The AVG threat research lab expects no radically new web threats in 2012, but rather refinements of existing scams and malicious techniques.
We expect business-as-usual for the dark side, although there seems to be some small successes in fighting the bot nets that distribute vast amounts of spam (including that containing malcode.) In 2011, Microsoft had some significant successes in taking down bot nets using a combination of legal and technical approaches. So it’s good to know that there is some pressure bring put on the distributors of Internet badness.
Here are the threats that we expect to see in the new year in more-or-less priority order:
1. Social media scams will continue at the present rate or increase
The bad guys are going to continue to go after the low-hanging fruit on social media sites. This is a vast goldmine. Facebook estimated in July that it had 750 million users worldwide ( http://www.facebook.com/press/info.php?timeline ) Facebook users with unsecured personal information can expect it to be in the hands of unscrupulous operators who sell it as marketing data.
Fake celebrity news videos and stories will be some of the most used bait for scams and rogue security software installations. These scams will appear as videos or URLs in Tweets or Facebook posts that will lead to survey scams, and sites that download malicious code.
2. Toolkits will continue to appear and they will get more sophisticated
These highly sophisticated applications give malicious operators the capability to quickly design and install customized malicious code. Recently we’ve begun seeing them used to deliver rogue security products – which are huge moneymakers for the dark side.
3. Trojan horse programs, will continue to be the largest category of malicious code,
These are applications available for download that really install key loggers or other info stealers. These like other malware will continue to exploit vulnerabilities on the application level with Adobe products being large, slow moving targets. Browser vulnerabilities also will be targets. Web users are cautioned to install updates promptly to keep their machines secure.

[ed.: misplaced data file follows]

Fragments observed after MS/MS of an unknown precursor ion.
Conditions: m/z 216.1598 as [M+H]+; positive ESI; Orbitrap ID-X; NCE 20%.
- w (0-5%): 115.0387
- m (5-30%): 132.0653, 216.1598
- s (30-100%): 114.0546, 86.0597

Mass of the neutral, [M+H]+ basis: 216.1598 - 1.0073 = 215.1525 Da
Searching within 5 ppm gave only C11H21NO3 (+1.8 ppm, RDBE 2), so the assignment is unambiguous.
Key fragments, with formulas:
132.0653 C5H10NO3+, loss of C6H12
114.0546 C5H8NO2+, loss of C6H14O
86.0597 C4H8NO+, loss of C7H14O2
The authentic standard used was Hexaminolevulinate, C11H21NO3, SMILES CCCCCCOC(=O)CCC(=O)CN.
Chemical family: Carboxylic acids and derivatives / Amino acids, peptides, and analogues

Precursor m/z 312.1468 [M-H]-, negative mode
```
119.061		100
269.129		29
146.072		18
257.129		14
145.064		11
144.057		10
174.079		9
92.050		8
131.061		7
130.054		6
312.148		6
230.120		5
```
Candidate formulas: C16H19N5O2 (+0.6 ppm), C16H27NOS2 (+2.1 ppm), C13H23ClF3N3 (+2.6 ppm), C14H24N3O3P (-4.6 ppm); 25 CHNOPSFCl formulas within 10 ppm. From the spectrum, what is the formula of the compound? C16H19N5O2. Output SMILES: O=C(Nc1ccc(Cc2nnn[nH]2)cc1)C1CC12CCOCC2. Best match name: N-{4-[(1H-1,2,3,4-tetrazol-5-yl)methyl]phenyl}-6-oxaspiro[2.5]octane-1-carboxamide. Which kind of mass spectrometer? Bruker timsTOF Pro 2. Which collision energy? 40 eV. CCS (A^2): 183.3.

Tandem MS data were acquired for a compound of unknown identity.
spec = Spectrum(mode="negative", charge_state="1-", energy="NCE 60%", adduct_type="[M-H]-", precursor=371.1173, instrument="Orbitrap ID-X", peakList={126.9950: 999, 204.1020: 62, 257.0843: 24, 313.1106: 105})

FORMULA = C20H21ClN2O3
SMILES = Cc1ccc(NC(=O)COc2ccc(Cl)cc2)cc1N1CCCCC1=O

4. Rogue security products will not go away.
These fake anti-virus scanners with professional graphic interfaces and alarming phony scans are not going to go away. In 2011 we started to see them being installed by tool kits.
5. Malware for mobile devices will continue to evolve
Mobile device users should only install apps from legitimate sources. Malicious apps will probably become more sophisticated and more widespread as the malicious operators learn to write for the new operating systems. These will steal personal information for the spammers and underground marketing operators and take passwords for banking and payment system theft.
6. Malicious spam and phishing will continue to be a threat to everyone who uses email.
The Messaging Anti-Abuse Working Group estimated that spam email comprised 88-90 percent of all email in the first three quarters of 2011. http://www.maawg.org/sites/maawg/files/news/MAAWG_2011_Q1Q2Q3_Metrics_Report_15.pdf That volume alone is a problem, but the malicious spam – the spam that tries to trick users into revealing their login credentials to bank, payment system or gaming sites – is the core of the menace. Users should continue to avoid opening attachments or clicking on links in unsolicited email. Spam emails forwarded by friends also can be a threat.
7. Search engine optimization poisoning might decrease as search site operators improve their techniques for detecting it.
Poisoned links in search engines will continue to take victims to sites that download malware on their machines. The biggest draws will be celebrity news and news about major news stories.
8. Fake surveys will continue to waste time and steal money
Anyone familiar with Facebook, by now, has seen this trick. A friend “likes” a lurid video or an offer of a free computer/phone/gift card. Clicking on the video takes one to a long series of “survey” questions and offers for subscriptions to worthless services. These scams often gather victims’ cell phone numbers in order to bill monthly charges.
9. Fraudulent web sites selling phony or non-existent goods will continue to attract victims.
“Canadian pharmacy” sites pushing Viagra and Cialis (often called “penis pill sites”) will continue to thrive. Internet users will get to them chiefly via links in spam. They purport to sell prescription drugs, but really steal credit card info or sell placebos or drugs with incorrect dosages – which in some cases can be fatal.
10. Malicious iframes on legitimate web pages will continue to be a serious vector for attacks.
These can be placed on pages intentionally, by hackers who want to draw victims to malicious sites, or unintentionally, as when the advertising services that deliver ads to web sites get compromised and push out links to pages that download malcode.
– AVG Threat Research Group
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